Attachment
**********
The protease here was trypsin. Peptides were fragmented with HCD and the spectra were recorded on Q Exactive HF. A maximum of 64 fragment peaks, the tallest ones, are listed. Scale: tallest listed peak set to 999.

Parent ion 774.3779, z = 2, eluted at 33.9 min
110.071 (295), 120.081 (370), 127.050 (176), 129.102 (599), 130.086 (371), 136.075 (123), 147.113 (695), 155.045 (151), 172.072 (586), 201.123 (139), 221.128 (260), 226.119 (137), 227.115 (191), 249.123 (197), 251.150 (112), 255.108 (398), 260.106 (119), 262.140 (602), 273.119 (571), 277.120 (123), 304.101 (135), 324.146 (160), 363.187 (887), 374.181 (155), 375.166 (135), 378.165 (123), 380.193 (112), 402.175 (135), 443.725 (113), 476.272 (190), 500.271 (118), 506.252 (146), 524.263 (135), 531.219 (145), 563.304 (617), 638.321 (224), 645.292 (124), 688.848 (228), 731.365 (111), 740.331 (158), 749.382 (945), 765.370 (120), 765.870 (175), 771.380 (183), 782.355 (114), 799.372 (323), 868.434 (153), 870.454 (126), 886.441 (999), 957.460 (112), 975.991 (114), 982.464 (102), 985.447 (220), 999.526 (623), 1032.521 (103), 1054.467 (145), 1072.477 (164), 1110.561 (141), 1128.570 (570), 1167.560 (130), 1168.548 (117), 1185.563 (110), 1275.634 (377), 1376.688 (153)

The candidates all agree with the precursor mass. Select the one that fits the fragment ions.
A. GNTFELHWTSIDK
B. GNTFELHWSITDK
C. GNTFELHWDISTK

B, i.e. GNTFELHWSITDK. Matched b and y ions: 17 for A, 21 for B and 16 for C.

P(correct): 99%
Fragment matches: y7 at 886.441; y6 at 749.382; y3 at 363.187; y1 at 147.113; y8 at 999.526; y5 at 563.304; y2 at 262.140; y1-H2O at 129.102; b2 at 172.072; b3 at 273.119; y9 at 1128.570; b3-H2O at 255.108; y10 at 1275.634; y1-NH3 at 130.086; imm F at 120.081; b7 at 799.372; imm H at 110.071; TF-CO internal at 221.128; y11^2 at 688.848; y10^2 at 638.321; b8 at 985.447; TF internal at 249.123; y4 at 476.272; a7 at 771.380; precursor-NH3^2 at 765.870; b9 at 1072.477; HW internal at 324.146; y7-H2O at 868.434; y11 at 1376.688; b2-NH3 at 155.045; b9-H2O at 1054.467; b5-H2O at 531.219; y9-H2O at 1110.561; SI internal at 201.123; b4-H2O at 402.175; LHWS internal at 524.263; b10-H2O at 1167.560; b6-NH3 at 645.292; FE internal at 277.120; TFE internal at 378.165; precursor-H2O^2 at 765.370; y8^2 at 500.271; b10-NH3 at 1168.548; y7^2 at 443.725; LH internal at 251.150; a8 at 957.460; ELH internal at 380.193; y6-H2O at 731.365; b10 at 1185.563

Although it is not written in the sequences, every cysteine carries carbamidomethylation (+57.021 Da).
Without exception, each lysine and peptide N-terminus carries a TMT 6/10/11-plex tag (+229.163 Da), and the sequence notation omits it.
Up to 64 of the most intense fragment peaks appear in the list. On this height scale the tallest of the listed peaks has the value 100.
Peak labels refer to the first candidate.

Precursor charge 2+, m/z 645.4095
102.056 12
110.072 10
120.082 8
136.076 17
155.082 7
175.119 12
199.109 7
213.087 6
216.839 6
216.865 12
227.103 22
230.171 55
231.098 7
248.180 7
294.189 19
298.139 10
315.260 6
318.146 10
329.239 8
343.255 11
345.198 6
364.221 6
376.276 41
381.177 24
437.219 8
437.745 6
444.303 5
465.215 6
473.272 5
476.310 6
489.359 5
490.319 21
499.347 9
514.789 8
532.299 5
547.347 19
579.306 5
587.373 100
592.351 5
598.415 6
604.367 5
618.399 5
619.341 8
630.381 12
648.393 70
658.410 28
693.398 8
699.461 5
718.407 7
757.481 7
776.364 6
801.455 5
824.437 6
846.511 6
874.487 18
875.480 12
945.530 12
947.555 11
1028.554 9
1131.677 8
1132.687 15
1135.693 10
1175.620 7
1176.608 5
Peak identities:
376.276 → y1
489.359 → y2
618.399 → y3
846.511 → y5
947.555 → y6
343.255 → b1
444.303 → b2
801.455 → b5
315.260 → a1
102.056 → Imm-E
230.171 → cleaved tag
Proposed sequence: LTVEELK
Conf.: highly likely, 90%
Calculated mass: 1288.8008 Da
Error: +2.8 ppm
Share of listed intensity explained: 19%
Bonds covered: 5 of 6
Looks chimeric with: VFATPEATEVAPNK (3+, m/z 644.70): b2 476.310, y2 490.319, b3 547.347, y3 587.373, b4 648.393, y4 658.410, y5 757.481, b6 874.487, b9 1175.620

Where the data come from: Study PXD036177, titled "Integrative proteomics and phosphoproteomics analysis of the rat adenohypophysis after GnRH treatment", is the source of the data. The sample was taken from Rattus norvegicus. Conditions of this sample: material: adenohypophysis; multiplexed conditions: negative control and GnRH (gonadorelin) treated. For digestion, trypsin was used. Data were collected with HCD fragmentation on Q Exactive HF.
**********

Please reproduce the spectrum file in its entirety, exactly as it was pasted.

The protease here was trypsin. Peptides were fragmented with HCD and the spectra were recorded on Q Exactive HF. A maximum of 64 fragment peaks, the tallest ones, are listed. Scale: tallest listed peak set to 999.

Parent ion 774.3779, z = 2, eluted at 33.9 min
110.071 (295), 120.081 (370), 127.050 (176), 129.102 (599), 130.086 (371), 136.075 (123), 147.113 (695), 155.045 (151), 172.072 (586), 201.123 (139), 221.128 (260), 226.119 (137), 227.115 (191), 249.123 (197), 251.150 (112), 255.108 (398), 260.106 (119), 262.140 (602), 273.119 (571), 277.120 (123), 304.101 (135), 324.146 (160), 363.187 (887), 374.181 (155), 375.166 (135), 378.165 (123), 380.193 (112), 402.175 (135), 443.725 (113), 476.272 (190), 500.271 (118), 506.252 (146), 524.263 (135), 531.219 (145), 563.304 (617), 638.321 (224), 645.292 (124), 688.848 (228), 731.365 (111), 740.331 (158), 749.382 (945), 765.370 (120), 765.870 (175), 771.380 (183), 782.355 (114), 799.372 (323), 868.434 (153), 870.454 (126), 886.441 (999), 957.460 (112), 975.991 (114), 982.464 (102), 985.447 (220), 999.526 (623), 1032.521 (103), 1054.467 (145), 1072.477 (164), 1110.561 (141), 1128.570 (570), 1167.560 (130), 1168.548 (117), 1185.563 (110), 1275.634 (377), 1376.688 (153)

The candidates all agree with the precursor mass. Select the one that fits the fragment ions.
A. GNTFELHWTSIDK
B. GNTFELHWSITDK
C. GNTFELHWDISTK

B, i.e. GNTFELHWSITDK. Matched b and y ions: 17 for A, 21 for B and 16 for C.

P(correct): 99%
Fragment matches: y7 at 886.441; y6 at 749.382; y3 at 363.187; y1 at 147.113; y8 at 999.526; y5 at 563.304; y2 at 262.140; y1-H2O at 129.102; b2 at 172.072; b3 at 273.119; y9 at 1128.570; b3-H2O at 255.108; y10 at 1275.634; y1-NH3 at 130.086; imm F at 120.081; b7 at 799.372; imm H at 110.071; TF-CO internal at 221.128; y11^2 at 688.848; y10^2 at 638.321; b8 at 985.447; TF internal at 249.123; y4 at 476.272; a7 at 771.380; precursor-NH3^2 at 765.870; b9 at 1072.477; HW internal at 324.146; y7-H2O at 868.434; y11 at 1376.688; b2-NH3 at 155.045; b9-H2O at 1054.467; b5-H2O at 531.219; y9-H2O at 1110.561; SI internal at 201.123; b4-H2O at 402.175; LHWS internal at 524.263; b10-H2O at 1167.560; b6-NH3 at 645.292; FE internal at 277.120; TFE internal at 378.165; precursor-H2O^2 at 765.370; y8^2 at 500.271; b10-NH3 at 1168.548; y7^2 at 443.725; LH internal at 251.150; a8 at 957.460; ELH internal at 380.193; y6-H2O at 731.365; b10 at 1185.563

Although it is not written in the sequences, every cysteine carries carbamidomethylation (+57.021 Da).
Without exception, each lysine and peptide N-terminus carries a TMT 6/10/11-plex tag (+229.163 Da), and the sequence notation omits it.
Up to 64 of the most intense fragment peaks appear in the list. On this height scale the tallest of the listed peaks has the value 100.
Peak labels refer to the first candidate.

Precursor charge 2+, m/z 645.4095
102.056 12
110.072 10
120.082 8
136.076 17
155.082 7
175.119 12
199.109 7
213.087 6
216.839 6
216.865 12
227.103 22
230.171 55
231.098 7
248.180 7
294.189 19
298.139 10
315.260 6
318.146 10
329.239 8
343.255 11
345.198 6
364.221 6
376.276 41
381.177 24
437.219 8
437.745 6
444.303 5
465.215 6
473.272 5
476.310 6
489.359 5
490.319 21
499.347 9
514.789 8
532.299 5
547.347 19
579.306 5
587.373 100
592.351 5
598.415 6
604.367 5
618.399 5
619.341 8
630.381 12
648.393 70
658.410 28
693.398 8
699.461 5
718.407 7
757.481 7
776.364 6
801.455 5
824.437 6
846.511 6
874.487 18
875.480 12
945.530 12
947.555 11
1028.554 9
1131.677 8
1132.687 15
1135.693 10
1175.620 7
1176.608 5
Peak identities:
376.276 → y1
489.359 → y2
618.399 → y3
846.511 → y5
947.555 → y6
343.255 → b1
444.303 → b2
801.455 → b5
315.260 → a1
102.056 → Imm-E
230.171 → cleaved tag
Proposed sequence: LTVEELK
Conf.: highly likely, 90%
Calculated mass: 1288.8008 Da
Error: +2.8 ppm
Share of listed intensity explained: 19%
Bonds covered: 5 of 6
Looks chimeric with: VFATPEATEVAPNK (3+, m/z 644.70): b2 476.310, y2 490.319, b3 547.347, y3 587.373, b4 648.393, y4 658.410, y5 757.481, b6 874.487, b9 1175.620

Where the data come from: Study PXD036177, titled "Integrative proteomics and phosphoproteomics analysis of the rat adenohypophysis after GnRH treatment", is the source of the data. The sample was taken from Rattus norvegicus. Conditions of this sample: material: adenohypophysis; multiplexed conditions: negative control and GnRH (gonadorelin) treated. For digestion, trypsin was used. Data were collected with HCD fragmentation on Q Exactive HF.